The Past, Present, and Future of Neoconservatism
I am no fan of the Neoconservatives, but it is helpful to understand all sides of the issues even or especially if you do not agree with them. Joshua Muravchik of the American Enterprise Institute has an article in Commentary entitled "The Past, Present, and Future of Neoconservatism" which challenges the common assertion that the Neoconservative movement is effectively dead now that their Mideast efforts are in a shambles. The article offers a decent summary of the history of the movement and what it allegedly stands for.
As for the future, although the voters will decide which ideology will be dominant in 2009, the Neoconservatives will still be there in the background, whispering into the ears of anybody and everybody in Washington. They may go into hibernation for a few election cycles, but I suspect that they eventually will be back, even if in a mutated form.
Oh, and in case you missed it Neoconservative "godfather" Norman Podhoretz had an article in Commentary entitled "The Case for Bombing Iran" which tells us about what he calls "World War IV":
Although many persist in denying it, I continue to believe that what September 11, 2001 did was to plunge us headlong into nothing less than another world war. I call this new war World War IV, because I also believe that what is generally known as the cold war was actually World War III, and that this one bears a closer resemblance to that great conflict than it does to World War II. Like the cold war, as the military historian Eliot Cohen was the first to recognize, the one we are now in has ideological roots, pitting us against Islamofascism, yet another mutation of the totalitarian disease we defeated first in the shape of Nazism and fascism and then in the shape of Communism; it is global in scope; it is being fought with a variety of weapons, not all of them military; and it is likely to go on for decades.
What follows from this way of looking at the last five years is that the military campaigns in Afghanistan and Iraq cannot be understood if they are regarded as self-contained wars in their own right. Instead we have to see them as fronts or theaters that have been opened up in the early stages of a protracted global struggle. The same thing is true of Iran. As the currently main center of the Islamofascist ideology against which we have been fighting since 9/11, and as (according to the State Department's latest annual report on the subject) the main sponsor of the terrorism that is Islamofascism's weapon of choice, Iran too is a front in World War IV. Moreover, its effort to build a nuclear arsenal makes it the potentially most dangerous one of all.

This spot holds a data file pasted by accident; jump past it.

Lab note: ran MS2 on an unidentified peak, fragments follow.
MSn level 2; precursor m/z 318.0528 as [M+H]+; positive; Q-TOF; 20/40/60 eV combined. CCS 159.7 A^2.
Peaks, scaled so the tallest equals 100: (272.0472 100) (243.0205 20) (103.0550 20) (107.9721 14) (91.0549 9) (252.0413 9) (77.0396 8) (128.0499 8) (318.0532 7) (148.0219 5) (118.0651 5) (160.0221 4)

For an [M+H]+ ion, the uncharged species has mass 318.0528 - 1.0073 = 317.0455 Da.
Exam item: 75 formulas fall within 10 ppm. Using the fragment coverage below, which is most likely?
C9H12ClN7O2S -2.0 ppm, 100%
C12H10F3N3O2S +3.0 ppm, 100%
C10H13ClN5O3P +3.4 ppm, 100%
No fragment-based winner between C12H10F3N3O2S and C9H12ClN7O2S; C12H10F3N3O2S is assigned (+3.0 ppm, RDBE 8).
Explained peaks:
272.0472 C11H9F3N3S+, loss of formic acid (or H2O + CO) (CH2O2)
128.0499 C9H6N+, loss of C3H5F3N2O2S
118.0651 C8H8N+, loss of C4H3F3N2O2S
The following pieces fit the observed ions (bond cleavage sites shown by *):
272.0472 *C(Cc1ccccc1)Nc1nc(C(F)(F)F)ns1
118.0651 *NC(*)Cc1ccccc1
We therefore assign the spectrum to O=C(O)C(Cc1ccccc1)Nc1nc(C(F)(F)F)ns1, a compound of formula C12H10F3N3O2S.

The Iranians, of course, never cease denying that they intend to build a nuclear arsenal, and yet in the same breath they openly tell us what they intend to do with it. Their first priority, as repeatedly and unequivocally announced by their president, Mahmoud Ahmadinejad, is to "wipe Israel off the map" -- a feat that could not be accomplished by conventional weapons alone.
But Ahmadinejad's ambitions are not confined to the destruction of Israel. He also wishes to dominate the greater Middle East, and thereby to control the oilfields of the region and the flow of oil out of it through the Persian Gulf. If he acquired a nuclear capability, he would not even have to use it in order to put all this within his reach. Intimidation and blackmail by themselves would do the trick.
Nor are Ahmadinejad's ambitions merely regional in scope. He has a larger dream of extending the power and influence of Islam throughout Europe, and this too he hopes to accomplish by playing on the fear that resistance to Iran would lead to a nuclear war. And then, finally, comes the largest dream of all: what Ahmadinejad does not shrink from describing as "a world without America." Demented though he may be, I doubt that Ahmadinejad is so crazy as to imagine that he could wipe America off the map even if he had nuclear weapons. But what he probably does envisage is a diminution of the American will to oppose him: that is, if not a world without America, he will settle, at least in the short run, for a world without much American influence.
... the only prudent -- indeed, the only responsible -- course is to assume that Ahmadinejad may not be bluffing, or may only be exaggerating a bit, and to strike at him as soon as it is logistically possible.
Scary stuff, but Podhoretz is rather influential in foreign policy circles.